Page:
When the United Nations General Assembly met in 2007 to vote on North Korea’s human rights record, only 10 of the 56 African countries voted with the U.S.-led western coalition.
Kenya’s getting hotter. Much hotter than the 1.5˚C increase that has been deemed acceptable by global leaders, and it is too hot for livestock, wildlife and plants to survive. Thousands of households, dependent on farming and livestock, are at risk too.
Ella Mazani is a mobile phone farmer.
“My mobile phone is part of my farming. It supports my farming and my family’s welfare through the services I get via the phone,” the smallholder maize farmer from Shurugwi in central Zimbabwe quips.
As I reflect on the varied views and perspectives that emerged during the Human Rights Council’s Social Forum 2018--- where the theme of Olympic ideal and inclusive sports and their contribution to the promotion of the human rights, peace and development through sports were extensively deliberated on-- I observed an immediate connect with the preparations that are currently underway for the hosting of the Olympics 2024 in France.
How do you plan a resilient city? A city that can withstand climate change impacts, and the natural disasters that it produces at increased frequencies. And how do you protect the city, its individuals and communities, its business and institutions from either the increased flooding or prolonged droughts that result? It’s a complex question with an even more complex solution, but one that the central African nation of Rwanda is looking to answer.
Claire Akamanzi spends her days working on innovative ways to bring more business to her country.
As CEO of the Rwanda Development Board (RDB), a multiagency governmental department billed as a “one-stop shop” for investors, Akamanzi has seen the country earn accolades for its business-friendly environment, recently winning the #2 spot regionally in the World Bank’s ease of doing business rankings.
Contemporary politics generates a lot of noise and smoke, with little attention devoted to understanding, analysing and fixing the causes of the noise and smoke. The global public discourse is dominated by statements made by politicians and aspirants to power, designed to shock, awe and draw support.
Knowledge is power, but with the caveat that said knowledge is based in fact. Otherwise, it’s misinformation.
Environmental and humanitarian action is often understood as two different sectors. However, the lack of awareness regarding its intersections could lead to further long-term devastation.
The Global Landscapes Forum (GLF)
was held in Bonn, Germany to rally behind a new approach to achieving a future that is more inclusive and sustainable than the present – through the establishment of secure and proper rights for all.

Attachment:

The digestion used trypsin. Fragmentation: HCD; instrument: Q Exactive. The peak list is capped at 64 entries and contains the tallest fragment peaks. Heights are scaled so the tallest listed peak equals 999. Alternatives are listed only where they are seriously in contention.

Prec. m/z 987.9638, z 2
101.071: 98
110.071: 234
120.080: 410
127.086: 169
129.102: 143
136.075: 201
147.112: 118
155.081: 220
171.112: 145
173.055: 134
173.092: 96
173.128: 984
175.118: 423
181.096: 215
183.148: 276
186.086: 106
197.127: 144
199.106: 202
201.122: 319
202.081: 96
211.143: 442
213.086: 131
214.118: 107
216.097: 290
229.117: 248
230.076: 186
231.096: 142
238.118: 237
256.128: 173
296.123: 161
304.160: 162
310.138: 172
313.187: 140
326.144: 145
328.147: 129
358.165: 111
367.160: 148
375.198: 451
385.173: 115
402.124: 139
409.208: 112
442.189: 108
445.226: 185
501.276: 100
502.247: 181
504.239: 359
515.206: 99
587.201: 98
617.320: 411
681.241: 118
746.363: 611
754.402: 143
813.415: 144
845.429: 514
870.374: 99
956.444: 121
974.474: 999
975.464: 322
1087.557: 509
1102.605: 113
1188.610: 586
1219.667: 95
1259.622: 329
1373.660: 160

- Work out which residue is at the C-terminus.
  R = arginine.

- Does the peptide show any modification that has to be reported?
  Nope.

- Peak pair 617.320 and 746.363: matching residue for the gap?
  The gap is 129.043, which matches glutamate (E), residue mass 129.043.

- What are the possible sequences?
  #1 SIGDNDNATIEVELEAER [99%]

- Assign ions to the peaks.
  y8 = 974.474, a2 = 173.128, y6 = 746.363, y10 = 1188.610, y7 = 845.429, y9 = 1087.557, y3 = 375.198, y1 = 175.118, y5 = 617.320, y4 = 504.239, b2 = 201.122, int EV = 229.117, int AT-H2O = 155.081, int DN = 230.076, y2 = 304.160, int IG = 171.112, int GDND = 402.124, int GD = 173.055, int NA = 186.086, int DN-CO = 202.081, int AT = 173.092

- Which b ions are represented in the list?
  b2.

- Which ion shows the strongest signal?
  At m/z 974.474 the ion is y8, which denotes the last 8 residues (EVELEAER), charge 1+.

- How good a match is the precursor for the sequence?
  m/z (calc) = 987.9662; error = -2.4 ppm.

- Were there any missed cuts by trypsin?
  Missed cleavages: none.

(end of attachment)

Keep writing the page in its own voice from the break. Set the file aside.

With a new report projecting a rise in population, specifically in Asia and Africa, the United Nations has warned that continued rapid population growth presents enormous challenges for sustainable development in the world’s 134 developing nations.
With two-thirds of the world’s population projected to be living in cities by 2050, increasing pressure continues to be placed on forests which are being cleared to make way for agricultural production.
It has been four years since governments agreed on the most ambitious set of international commitments to fight poverty and inequality to date. The Sustainable Development Goals (SDGs), otherwise known as the Global Goals, are ‘a universal call to action to end poverty, protect the planet and ensure that all people enjoy peace and prosperity.’ The goals ambitiously aim to “Leave No One Behind.”
The world’s developing nations, currently fighting an uphill battle in their attempts to implement the UN’s Sustainable Development Goals (SDGs), are facing another stark demographic reality: a rise in world population by 2.0 billion people in the next 30 years: from 7.7 billion to 9.7 billion in 2050.
Businesses are being encouraged to follow the lead of the youth to halt desertification, reduce degradation, improve agricultural sustainability and restore damaged lands.
The United Nations, in a new report to be released next month, has warned “there is no escaping the fact that the global landscape for the implementation of the 17 Sustainable Development Goals (SDGs) has generally deteriorated since 2015, hindering the efforts of governments and other partners”
Events marking the 25th anniversary of the Convention to Combat Desertification (UNCCD) and the World Day to Combat Desertification
opened here Monday, Jun. 17 with a call for urgent action to protect and restore degrading land.
The coming decades will be crucial in shaping and implementing a transformative land agenda, according to a scientist at the United Nations Convention to Combat Desertification (UNCCD) framework for Land Degradation Neutrality (LDN).
As climate change leads to increased temperatures in East Africa, a thicket of invasive thorny trees with the ability to withstand harsh climatic conditions have begun threatening Uganda’s second-largest park, home to a rare breed of tree climbing lions and one of the highest concentrations of primates in the world.
Fossil fuels—oil, gas, coal and their derivatives—pollute the atmosphere and emit the greenhouse gases that are ramping up global heating to dangerous levels. But did you know that governments around the world are subsidizing this pollution?